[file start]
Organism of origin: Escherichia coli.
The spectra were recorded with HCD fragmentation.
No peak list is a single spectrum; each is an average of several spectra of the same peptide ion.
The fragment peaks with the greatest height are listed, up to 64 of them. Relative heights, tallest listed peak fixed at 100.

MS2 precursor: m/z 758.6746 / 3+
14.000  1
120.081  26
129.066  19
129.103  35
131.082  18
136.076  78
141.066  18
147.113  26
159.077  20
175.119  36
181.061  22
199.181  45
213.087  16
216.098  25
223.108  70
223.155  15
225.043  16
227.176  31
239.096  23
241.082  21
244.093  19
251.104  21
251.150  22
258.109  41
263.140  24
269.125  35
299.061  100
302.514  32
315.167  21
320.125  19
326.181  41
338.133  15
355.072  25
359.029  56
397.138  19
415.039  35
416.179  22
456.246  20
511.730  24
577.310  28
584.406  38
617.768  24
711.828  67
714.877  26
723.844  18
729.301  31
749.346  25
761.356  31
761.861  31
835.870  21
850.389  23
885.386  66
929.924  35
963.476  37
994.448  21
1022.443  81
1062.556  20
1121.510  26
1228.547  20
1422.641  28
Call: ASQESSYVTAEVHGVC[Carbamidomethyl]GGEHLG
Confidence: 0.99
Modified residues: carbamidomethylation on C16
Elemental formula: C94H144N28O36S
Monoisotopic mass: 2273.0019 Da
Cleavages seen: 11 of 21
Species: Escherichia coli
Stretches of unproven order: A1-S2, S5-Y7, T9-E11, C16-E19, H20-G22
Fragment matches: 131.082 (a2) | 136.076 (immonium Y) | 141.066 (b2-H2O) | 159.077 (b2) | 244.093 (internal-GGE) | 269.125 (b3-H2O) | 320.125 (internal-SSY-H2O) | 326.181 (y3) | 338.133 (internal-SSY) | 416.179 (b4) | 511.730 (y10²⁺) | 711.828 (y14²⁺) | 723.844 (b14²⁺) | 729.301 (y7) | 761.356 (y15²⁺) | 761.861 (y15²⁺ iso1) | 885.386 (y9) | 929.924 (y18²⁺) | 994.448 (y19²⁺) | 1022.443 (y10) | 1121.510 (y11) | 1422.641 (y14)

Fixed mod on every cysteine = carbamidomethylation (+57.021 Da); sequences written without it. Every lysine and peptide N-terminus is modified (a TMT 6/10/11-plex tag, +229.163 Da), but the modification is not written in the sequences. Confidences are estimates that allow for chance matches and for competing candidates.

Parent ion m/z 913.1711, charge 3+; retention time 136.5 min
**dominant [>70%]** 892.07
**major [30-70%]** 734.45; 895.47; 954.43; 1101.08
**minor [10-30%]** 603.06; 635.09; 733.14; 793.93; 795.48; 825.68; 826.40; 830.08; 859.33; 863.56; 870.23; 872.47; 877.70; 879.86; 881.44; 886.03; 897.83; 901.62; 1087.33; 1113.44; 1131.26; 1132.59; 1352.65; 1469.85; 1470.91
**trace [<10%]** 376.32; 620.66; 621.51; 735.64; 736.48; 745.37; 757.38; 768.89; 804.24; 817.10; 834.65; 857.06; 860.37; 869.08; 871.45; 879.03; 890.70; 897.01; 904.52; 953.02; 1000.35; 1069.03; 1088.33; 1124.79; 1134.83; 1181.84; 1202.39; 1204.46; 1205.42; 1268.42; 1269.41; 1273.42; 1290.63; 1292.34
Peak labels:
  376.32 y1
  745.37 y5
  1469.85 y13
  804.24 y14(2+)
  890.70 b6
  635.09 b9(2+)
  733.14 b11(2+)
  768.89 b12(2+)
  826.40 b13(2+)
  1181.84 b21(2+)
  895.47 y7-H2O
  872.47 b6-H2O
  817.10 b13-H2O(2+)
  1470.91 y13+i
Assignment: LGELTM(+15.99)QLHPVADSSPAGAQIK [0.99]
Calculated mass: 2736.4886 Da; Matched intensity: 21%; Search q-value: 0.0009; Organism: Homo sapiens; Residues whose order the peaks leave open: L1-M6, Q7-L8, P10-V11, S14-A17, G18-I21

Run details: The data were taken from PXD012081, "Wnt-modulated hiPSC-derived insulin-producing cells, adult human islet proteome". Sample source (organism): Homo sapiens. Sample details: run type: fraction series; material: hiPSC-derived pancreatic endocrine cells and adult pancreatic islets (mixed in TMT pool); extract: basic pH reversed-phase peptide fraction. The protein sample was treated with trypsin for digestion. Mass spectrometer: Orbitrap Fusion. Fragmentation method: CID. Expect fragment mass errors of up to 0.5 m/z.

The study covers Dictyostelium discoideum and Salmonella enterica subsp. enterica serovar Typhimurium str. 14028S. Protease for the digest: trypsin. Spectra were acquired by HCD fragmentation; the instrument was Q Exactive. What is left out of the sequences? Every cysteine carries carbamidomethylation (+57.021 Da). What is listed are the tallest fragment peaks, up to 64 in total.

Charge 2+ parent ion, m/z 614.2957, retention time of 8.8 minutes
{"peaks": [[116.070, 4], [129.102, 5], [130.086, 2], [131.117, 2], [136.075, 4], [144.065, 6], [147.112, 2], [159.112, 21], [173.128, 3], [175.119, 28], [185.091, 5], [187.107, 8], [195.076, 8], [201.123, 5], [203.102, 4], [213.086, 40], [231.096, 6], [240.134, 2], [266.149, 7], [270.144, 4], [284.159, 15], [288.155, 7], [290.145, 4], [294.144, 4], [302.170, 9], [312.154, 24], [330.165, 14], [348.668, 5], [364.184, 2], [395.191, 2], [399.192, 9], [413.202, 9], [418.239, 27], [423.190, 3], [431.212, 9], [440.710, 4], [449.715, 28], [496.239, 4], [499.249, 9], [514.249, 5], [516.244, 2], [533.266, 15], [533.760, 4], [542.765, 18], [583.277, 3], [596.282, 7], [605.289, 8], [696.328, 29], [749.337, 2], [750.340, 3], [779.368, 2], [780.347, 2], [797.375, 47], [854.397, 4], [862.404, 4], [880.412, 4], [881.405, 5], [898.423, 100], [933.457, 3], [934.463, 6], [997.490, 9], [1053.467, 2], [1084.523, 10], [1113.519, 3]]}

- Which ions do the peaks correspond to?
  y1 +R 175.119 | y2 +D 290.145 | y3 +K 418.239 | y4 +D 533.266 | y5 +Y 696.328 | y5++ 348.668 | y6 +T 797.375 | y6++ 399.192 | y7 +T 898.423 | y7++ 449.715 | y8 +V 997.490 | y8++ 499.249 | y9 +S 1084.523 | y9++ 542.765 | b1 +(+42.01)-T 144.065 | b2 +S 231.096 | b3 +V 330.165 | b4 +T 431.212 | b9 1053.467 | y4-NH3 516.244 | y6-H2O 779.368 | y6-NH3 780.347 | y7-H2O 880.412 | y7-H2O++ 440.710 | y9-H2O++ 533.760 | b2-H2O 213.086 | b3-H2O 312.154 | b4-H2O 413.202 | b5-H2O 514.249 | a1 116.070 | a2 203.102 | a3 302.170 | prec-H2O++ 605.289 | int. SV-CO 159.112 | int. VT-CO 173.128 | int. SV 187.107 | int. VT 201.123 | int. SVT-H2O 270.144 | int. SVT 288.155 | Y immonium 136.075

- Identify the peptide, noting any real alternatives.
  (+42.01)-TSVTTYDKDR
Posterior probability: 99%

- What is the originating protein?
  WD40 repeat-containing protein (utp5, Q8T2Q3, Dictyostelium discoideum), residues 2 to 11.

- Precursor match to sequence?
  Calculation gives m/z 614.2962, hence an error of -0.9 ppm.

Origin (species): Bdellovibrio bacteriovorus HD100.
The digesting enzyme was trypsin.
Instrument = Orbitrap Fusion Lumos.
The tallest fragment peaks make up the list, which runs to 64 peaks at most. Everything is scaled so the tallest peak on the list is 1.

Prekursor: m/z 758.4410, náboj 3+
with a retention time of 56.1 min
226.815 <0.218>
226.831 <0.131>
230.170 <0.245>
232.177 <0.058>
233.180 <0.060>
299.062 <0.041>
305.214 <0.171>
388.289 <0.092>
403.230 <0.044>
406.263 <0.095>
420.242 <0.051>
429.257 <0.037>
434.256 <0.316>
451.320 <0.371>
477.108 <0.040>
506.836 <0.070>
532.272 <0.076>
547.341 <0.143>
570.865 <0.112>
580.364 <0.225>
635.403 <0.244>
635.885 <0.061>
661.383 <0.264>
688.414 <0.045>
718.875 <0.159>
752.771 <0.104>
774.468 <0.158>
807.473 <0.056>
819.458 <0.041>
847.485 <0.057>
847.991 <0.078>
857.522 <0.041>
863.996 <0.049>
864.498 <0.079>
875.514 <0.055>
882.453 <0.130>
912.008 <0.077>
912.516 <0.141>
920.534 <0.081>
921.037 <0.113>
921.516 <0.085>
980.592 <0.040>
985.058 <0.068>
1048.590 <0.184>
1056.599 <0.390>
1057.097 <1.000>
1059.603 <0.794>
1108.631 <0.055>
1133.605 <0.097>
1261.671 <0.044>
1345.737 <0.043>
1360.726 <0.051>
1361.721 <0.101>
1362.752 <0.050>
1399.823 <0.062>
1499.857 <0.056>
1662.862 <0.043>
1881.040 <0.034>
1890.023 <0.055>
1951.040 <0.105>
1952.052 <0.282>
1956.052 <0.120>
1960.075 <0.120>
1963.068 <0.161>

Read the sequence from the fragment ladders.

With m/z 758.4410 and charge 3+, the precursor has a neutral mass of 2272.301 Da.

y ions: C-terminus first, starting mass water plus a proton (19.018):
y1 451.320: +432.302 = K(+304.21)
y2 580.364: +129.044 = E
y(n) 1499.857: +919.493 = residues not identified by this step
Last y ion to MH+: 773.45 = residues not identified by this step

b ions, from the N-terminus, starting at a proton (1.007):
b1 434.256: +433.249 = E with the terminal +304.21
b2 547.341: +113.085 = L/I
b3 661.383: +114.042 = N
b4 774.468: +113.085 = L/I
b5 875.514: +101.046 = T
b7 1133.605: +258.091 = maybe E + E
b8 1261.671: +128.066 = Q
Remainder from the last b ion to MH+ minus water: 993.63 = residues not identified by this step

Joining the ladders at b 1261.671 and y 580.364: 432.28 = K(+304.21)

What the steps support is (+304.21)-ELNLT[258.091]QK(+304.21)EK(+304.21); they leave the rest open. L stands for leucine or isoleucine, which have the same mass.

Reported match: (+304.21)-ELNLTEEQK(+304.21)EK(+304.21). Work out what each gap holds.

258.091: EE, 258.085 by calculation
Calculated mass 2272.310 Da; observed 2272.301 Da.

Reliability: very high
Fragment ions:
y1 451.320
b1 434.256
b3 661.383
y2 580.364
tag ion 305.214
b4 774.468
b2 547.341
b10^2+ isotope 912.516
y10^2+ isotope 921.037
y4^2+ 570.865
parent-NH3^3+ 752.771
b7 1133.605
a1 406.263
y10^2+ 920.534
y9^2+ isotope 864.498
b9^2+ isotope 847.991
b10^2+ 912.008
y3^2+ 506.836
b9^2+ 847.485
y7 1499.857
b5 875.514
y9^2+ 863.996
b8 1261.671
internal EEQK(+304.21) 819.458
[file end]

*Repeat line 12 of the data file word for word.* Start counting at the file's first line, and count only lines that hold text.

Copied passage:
141.066  18